The distribution and trophic ecology of an introduced, insular population of red-necked wallabies (Notamacropus rufogriseus)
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Montgomery, W. Ian
Canadian Society of Zoologists
Introduced non-native mammals can have negative impacts on native biota and it is important that their ecologies are quantified so that potential impacts can be understood. Red-necked wallabies (Notamacropus rufogriseus (Desmarest, 1817)) became established on the Isle of Man (IOM), an island with UNESCO Biosphere status, following their escape from zoological collections in the mid-1900s. We estimated wallaby circadial activity and population densities using camera trap surveys and random encounter models. Their range in the IOM was derived from public sightings sourced via social media. Wallaby diet and niche breadth were quantified via microscopic examination of faecal material and compared with those of the European hare (Lepus europaeus Pallas, 1778). The mean (+/- SE) population density was 26.4 +/- 6.9 wallabies/km(2), the mean (+/- SE) population size was 1742 +/- 455 individuals, and the species' range was 282 km(2), comprising 49% of the island. Wallaby diets were dominated by grasses, sedges, and rushes; niche breadth of wallabies and hares (0.55 and 0.59, respectively) and overlap (0.60) suggest some potential for interspecific competition and (or) synergistic impacts on rare or vulnerable plant species. The IOM wallaby population is understudied and additional research is required to further describe population parameters, potential impacts on species of conservation interest, and direct and indirect economic costs and benefits.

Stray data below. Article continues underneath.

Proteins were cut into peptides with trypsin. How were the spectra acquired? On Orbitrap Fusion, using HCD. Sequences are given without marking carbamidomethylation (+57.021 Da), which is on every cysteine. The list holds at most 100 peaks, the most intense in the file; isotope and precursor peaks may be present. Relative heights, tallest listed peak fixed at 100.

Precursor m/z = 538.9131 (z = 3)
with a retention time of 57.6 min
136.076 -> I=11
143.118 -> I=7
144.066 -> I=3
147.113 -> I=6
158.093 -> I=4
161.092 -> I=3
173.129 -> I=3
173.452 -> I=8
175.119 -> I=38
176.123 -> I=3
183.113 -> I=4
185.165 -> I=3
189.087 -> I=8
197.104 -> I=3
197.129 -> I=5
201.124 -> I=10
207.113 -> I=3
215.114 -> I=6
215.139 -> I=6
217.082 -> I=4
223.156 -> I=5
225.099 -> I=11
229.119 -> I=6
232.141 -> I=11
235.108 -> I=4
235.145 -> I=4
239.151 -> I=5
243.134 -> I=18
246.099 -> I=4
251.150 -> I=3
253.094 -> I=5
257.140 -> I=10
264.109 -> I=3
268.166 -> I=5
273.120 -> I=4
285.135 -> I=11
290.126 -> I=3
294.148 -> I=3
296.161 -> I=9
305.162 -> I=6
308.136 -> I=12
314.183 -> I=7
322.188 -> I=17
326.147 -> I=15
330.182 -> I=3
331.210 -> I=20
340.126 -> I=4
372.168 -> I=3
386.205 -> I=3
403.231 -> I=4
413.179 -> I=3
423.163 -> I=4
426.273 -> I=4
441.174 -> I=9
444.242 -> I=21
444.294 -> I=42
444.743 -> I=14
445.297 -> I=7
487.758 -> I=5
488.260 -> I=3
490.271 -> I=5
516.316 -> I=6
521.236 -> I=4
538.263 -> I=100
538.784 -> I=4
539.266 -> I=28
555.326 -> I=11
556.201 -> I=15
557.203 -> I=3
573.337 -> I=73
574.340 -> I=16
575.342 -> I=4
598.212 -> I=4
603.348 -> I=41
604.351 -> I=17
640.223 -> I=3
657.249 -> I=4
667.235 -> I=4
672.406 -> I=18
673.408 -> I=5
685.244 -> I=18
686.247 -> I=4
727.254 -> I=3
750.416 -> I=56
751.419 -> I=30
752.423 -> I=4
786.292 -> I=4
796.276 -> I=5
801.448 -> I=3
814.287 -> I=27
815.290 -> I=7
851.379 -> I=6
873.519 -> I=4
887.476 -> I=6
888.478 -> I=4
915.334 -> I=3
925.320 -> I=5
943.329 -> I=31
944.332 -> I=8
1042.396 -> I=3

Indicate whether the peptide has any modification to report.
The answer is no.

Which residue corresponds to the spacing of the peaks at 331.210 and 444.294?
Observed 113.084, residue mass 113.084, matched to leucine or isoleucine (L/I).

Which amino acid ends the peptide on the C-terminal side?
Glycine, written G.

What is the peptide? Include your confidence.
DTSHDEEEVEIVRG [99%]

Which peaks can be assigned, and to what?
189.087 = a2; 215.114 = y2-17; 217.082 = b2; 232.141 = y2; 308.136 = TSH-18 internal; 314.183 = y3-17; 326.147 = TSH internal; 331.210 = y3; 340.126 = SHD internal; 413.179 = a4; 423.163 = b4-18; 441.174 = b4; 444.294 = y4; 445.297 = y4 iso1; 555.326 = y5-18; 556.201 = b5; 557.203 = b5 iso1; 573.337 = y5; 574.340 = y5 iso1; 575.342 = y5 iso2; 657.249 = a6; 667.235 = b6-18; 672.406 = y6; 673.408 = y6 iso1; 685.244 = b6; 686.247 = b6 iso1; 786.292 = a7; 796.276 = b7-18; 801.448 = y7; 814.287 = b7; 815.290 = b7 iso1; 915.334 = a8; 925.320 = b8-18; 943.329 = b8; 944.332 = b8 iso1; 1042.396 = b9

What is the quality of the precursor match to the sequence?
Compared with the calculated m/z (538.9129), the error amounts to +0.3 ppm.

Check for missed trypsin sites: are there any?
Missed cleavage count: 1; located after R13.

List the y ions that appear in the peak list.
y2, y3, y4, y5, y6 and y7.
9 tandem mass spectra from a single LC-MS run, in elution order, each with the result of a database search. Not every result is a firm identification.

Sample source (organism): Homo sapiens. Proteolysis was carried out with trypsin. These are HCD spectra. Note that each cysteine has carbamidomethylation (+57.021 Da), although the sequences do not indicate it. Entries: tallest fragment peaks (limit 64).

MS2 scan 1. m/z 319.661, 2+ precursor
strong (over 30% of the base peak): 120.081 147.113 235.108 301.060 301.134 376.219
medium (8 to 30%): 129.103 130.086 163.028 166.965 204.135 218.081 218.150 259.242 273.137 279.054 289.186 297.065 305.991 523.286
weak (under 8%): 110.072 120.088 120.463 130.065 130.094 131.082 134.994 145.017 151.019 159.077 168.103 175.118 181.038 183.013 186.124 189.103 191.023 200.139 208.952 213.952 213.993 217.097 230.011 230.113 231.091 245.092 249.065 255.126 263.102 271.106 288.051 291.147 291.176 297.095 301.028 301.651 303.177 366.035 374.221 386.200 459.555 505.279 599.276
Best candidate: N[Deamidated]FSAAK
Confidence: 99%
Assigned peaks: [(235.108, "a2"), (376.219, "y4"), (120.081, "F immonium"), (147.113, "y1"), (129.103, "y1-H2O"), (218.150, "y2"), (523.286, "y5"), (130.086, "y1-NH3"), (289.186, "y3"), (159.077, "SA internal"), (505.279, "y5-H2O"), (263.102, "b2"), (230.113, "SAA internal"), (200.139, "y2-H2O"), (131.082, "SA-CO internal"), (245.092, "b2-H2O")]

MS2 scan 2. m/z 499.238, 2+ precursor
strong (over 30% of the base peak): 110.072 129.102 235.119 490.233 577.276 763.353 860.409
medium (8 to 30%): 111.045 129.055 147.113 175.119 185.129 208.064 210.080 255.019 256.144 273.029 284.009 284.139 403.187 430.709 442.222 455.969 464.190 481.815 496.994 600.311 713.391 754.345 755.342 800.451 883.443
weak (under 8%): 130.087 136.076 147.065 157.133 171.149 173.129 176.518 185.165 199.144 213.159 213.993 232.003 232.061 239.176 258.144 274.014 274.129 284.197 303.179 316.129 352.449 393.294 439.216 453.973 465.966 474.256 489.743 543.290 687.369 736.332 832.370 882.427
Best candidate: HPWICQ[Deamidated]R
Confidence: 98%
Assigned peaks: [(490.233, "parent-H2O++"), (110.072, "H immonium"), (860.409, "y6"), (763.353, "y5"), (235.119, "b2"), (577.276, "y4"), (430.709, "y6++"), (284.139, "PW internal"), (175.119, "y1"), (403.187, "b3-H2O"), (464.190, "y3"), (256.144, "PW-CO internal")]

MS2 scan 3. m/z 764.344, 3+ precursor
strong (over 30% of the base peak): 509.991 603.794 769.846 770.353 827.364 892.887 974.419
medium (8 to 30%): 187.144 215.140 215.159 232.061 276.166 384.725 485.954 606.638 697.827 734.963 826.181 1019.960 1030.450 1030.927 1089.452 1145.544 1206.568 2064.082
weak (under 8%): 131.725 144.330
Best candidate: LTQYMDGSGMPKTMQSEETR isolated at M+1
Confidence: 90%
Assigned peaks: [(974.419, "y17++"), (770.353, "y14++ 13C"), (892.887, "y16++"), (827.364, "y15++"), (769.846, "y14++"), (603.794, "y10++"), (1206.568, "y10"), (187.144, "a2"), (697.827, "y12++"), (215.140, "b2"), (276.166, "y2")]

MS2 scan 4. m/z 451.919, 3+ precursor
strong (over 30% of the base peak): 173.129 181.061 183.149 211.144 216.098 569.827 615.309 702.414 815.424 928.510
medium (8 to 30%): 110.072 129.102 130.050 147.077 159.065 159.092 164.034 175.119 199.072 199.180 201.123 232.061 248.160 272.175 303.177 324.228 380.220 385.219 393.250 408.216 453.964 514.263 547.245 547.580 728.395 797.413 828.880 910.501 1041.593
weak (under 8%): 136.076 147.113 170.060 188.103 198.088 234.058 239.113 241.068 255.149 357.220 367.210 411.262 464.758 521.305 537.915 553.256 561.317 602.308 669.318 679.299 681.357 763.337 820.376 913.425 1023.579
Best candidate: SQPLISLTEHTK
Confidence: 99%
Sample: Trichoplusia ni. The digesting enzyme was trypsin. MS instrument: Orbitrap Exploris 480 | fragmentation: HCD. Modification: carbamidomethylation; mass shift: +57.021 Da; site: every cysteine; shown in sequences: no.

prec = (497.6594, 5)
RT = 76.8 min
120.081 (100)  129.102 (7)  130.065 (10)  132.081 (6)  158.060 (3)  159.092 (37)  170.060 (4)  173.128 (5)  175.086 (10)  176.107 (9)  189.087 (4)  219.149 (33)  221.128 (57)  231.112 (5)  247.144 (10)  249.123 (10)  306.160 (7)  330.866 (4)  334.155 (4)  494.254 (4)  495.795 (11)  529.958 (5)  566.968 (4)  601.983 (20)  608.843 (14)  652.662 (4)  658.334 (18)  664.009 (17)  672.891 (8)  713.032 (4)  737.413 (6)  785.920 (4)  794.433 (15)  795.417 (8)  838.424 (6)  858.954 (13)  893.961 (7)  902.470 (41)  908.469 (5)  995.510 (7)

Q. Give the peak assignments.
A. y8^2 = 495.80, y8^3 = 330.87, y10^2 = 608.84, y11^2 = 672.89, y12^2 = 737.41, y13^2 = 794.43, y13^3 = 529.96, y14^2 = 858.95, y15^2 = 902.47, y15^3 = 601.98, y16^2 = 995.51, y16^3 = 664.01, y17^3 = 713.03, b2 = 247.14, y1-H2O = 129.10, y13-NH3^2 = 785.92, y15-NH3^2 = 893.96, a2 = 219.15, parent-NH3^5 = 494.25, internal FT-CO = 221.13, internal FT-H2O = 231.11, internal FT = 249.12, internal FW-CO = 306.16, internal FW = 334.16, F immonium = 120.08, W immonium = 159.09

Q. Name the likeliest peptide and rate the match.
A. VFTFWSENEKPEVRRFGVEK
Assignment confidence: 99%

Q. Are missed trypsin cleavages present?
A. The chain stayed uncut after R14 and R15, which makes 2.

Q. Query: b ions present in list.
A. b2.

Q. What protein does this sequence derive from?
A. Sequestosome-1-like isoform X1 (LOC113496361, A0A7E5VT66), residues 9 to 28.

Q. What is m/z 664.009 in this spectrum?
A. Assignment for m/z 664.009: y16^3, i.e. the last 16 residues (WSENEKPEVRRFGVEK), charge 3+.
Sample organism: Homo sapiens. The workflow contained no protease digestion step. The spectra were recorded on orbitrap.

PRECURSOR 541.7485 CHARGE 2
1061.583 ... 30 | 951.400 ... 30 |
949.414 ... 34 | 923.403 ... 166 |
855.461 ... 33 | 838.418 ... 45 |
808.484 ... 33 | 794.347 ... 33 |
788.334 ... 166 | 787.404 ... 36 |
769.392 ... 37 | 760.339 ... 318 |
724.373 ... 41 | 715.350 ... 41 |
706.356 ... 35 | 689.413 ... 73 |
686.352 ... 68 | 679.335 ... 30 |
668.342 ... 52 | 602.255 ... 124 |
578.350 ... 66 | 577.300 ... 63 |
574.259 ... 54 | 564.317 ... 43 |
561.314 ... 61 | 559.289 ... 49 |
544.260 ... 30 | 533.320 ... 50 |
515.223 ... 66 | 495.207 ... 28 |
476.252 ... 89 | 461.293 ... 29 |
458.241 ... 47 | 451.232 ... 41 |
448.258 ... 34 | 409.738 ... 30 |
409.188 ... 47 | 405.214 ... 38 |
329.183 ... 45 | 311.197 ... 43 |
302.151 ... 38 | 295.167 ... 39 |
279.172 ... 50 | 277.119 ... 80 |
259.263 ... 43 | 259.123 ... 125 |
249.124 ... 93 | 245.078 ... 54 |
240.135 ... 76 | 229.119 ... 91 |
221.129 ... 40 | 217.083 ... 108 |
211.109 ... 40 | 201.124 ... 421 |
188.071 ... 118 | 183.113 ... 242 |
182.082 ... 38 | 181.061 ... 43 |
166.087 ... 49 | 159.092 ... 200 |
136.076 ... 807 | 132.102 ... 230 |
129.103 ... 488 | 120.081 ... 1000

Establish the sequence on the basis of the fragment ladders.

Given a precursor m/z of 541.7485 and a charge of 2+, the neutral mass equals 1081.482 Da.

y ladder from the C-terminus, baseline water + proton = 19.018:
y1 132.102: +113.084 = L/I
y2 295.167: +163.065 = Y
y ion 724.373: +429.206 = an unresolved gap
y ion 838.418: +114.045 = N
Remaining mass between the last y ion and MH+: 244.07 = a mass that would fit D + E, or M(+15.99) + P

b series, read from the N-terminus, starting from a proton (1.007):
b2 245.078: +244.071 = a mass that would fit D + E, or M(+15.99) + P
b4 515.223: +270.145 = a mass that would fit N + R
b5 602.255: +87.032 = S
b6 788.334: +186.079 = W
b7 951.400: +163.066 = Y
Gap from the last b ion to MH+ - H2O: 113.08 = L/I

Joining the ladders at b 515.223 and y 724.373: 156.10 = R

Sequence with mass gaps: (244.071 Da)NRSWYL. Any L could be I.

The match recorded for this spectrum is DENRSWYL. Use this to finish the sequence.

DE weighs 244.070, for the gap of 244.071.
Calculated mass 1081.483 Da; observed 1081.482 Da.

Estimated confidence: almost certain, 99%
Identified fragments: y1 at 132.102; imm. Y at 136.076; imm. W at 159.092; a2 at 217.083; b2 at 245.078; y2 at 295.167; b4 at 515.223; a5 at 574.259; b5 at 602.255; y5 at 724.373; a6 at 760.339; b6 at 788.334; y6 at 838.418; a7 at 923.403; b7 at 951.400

Non-native species , Population density , Diet , Activity , Macropod , Red-necked wallaby , Notamacropus rufogriseus , European hare , Lepus europaeus
Havlin, P., Caravaggi, A. and Montgomery, W. I. (2017) 'The distribution and trophic ecology of an introduced, insular population of red-necked wallabies (Notamacropus rufogriseus)', Canadian Journal of Zoology, 96(4), pp. 357-365. doi: 10.1139/cjz-2017-0090
© 2018, the Authors. Published by Canadian Science Publishing on behalf of the Canadian Society of Zoologists. All rights reserved. This document is the Accepted Manuscript version of a Published Work that appeared in final form in the Canadian Journal of Zoology. To access the final edited and published work see https://doi.org/10.1139/cjz-2017-0090